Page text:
Going to sesshin? If you are looking at your first encounter with a meditation retreat please do not be alarmed! Instruction will be available to help you become acquainted with the ways and methods you may encounter. If you feel you are already familiar with our Sangha please read anyway because you never can tell! The following is a very rough guide as to how to conduct your person whilst in the zendo (meditation hall). It is by no means anywhere near complete and definitely not completely accurate but may help you to feel a little more comfortable, so here we go!
After you have arrived for a sesshin and found your room, you can go to the zendo and, when seats are not assigned ( During sesshin at Zen River they usually are, so look for your name on a wee black name card pinned on the wall in front of your seat-to-be), choose a seat. But first things first - before entering the zendo please remove your shoes. If you are particularly keen on sitting in a particular spot pick one early as most seats are available on a first come first serve basis. If there are no name cards, find a zafu (cushion) on a zabutan (mat) that looks unclaimed. To â€œreserveâ€ it leave either your name on a piece of paper, a Rakasu bag (will explain later) or something small and personal on the zafu. Once the sesshin starts, remove your reservation mark. If you happen to just be dropping into a local Zendo for the odd period or two, then no need to find a place to sleep and no need to reserve a seat. Just ask whoever looks in charge of the pad where to go.
Confused as to what to wear? It may not escape your attention that most participants will be wearing various shades of black. Sadly, bright and beautiful colours will only serve to draw unnecessary attention to your self. Just be sure your dark colour clothing will be loose enough and modest enough â€“those faithful old Levi's will play havoc with your circulation, let alone the pins and needles they inflict on the unsuspecting. Sleeveless T-shirts and /or shorts are not recommended. And Ladies! Feel free to give your face a welcome break - have a face-free week! Leave the lipstick at home...
As there are many pairs of feet therefore many pairs of shoes, we would ask that you line up your pair next to the last, outside the zendo. Double check to see if the soles of your feet are clean and your nails are neatly trimmed. If not, wear some plain, dark socks. Clean bare feet are most welcome.
If you are still in any doubt as to where to sit and don't know whom to ask, sit on any plain black zafu or one with the name of the organization on it. You can be relatively confident that someone will be more than happy to direct you to another empty seat if you took the wrong one! Alternatively, ask the monitors, who are there to help you and will be identified during the opening meeting of the sesshin and will sit in strategic spots in the Zendo. (Usually those seats either side of the Teacher and the two seats opposite. The Teacher always sits directly in front or opposite the altar, so don't make the mistake of sitting there!) During sesshin the seat you have chosen will be yours for the remainder of the retreat â€“ unless, of course, there is a lot of coming and going of participants.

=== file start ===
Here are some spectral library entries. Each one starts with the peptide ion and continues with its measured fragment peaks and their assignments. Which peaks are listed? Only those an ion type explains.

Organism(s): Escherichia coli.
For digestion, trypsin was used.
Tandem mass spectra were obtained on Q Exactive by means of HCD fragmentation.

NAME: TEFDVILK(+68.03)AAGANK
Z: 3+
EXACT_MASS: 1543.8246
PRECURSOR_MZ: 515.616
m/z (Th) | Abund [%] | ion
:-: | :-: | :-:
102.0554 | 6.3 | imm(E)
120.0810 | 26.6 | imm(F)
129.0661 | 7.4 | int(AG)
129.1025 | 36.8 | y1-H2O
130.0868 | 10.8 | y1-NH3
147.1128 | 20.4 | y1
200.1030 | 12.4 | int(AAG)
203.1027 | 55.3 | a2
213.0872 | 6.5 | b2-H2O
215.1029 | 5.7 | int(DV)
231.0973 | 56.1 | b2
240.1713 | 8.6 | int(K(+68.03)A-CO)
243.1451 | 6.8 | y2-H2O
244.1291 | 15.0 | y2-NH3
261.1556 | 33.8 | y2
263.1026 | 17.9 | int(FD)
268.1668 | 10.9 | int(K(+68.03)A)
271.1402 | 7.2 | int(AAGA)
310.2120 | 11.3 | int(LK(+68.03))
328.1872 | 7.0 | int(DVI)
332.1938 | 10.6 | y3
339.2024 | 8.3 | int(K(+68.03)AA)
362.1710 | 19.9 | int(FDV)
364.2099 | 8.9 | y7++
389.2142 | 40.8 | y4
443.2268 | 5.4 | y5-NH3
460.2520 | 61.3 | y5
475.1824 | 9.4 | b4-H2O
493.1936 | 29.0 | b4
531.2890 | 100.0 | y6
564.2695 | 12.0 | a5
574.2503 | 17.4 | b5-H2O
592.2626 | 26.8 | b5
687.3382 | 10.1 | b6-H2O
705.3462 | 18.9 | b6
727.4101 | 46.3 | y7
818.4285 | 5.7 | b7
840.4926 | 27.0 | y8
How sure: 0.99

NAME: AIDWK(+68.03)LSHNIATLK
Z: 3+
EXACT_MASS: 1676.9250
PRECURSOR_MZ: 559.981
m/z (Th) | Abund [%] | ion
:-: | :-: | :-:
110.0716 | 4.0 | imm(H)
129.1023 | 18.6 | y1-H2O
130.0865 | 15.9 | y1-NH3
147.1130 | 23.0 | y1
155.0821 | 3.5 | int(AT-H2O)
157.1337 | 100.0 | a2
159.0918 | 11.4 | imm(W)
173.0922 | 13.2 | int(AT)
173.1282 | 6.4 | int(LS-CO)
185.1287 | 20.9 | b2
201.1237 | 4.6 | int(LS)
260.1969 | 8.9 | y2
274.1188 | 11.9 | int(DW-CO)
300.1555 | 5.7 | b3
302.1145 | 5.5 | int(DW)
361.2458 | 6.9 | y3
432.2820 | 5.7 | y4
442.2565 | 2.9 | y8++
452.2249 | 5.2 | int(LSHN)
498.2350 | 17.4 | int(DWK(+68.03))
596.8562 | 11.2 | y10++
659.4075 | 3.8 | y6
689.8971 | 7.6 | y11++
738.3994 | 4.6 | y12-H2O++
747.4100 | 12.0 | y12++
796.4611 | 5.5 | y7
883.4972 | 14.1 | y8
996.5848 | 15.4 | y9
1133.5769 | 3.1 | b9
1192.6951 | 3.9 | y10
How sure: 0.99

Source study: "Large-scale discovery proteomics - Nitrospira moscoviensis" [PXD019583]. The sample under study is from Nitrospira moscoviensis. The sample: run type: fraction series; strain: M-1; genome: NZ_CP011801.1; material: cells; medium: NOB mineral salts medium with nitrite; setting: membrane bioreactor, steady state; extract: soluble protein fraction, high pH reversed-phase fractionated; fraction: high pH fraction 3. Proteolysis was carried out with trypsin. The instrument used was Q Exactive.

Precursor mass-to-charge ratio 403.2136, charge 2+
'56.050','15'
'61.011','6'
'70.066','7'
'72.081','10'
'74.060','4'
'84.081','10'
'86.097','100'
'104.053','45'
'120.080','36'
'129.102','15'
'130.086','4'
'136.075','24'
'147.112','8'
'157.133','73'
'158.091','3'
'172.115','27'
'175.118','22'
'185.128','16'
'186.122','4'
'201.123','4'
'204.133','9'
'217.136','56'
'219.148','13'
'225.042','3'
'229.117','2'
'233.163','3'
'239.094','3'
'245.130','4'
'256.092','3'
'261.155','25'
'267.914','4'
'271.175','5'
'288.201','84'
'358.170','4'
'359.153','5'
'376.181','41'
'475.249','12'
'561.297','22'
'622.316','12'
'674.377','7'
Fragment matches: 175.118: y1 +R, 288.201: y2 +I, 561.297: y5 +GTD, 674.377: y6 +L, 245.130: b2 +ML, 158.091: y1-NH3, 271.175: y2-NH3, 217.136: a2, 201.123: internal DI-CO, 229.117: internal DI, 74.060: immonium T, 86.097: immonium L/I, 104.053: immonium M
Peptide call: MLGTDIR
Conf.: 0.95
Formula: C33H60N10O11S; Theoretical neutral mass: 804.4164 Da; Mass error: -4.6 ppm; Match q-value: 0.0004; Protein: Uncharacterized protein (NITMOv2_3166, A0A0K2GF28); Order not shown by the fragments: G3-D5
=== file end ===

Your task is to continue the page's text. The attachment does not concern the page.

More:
If you find yourself suddenly staring at a zafu that's not to your liking please don't follow the urge to appropriate your neighbours' zafu. Trade it for one from the main collection. Or, better still; pick one you like from the main collection, usually just outside the Zendo, or at Zen River in the kaisando, and bring it in with you. If you use a second zafu, please take the extra one away with you when the "block" of zazen is over.
One â€œblockâ€ of Zazen is usually comprised of three individual "periods" of zazen (sitting) with Kinhin (walking meditation) in between.
After each block of zazen, or before leaving both the zendo and your zafu, make sure the zafu is placed central on the zabutan with any name tag facing outward neatly. Between individual periods place the zafu towards the back of the zabutan ready and waiting for your next half hour of zazen. Any props, gizmos, or extra zafus you needed during your meditation please take them away with you and bring them back next sitting block.
For reasons that will become apparent, please take to your knees when undertaking any manoeuvre relating to the arrangement of your seat or zafu. Use both hands rather than your feet. And remember â€“always turn clockwise.
During zazen please sit still and quietly. For ways to help you achieve this desired effect and cause the least possible disturbance to your neighbours please consider the following precautions:
Once the bell has been struck and the period has begun, please remain on your seat. Only leave the zendo if it's absolutely necessary or is some kind of emergency or by staying you feel you would create more of a disturbance than by leaving. (Don't be surprised if one of the monitors comes to check to see if you are OK). If you really have to make a dash for it, and we hope you won't need to, wait until the period has ended and the fast Kinhin has started before re-entering the zendo. The one time you may leave the zendo during the period is for going to Dokusan (Private interview) with the teacher but be sure to come back immediately after the interview is over or the attendant will get very confused as to who is next in line. Ask, and the Jisha (attendant to the teacher) will be happy to enlighten you on Dokusan procedure before you go in.
When sneezing or coughing muffle the sound by raising your arm up and directing the sound into the elbow of your sleeve. This manoeuvre also prevents germs from flying at high speeds around the zendo, thus preventing the transmigration of various strains of colds and flu. As sound in the zendo carries as fast and far as a pin drop, please unwrap any lozenges you might have put into your kimono sleeve or pocket. Once they are in your mouth, please don't follow the urge to crunch them or rattle them against your teeth.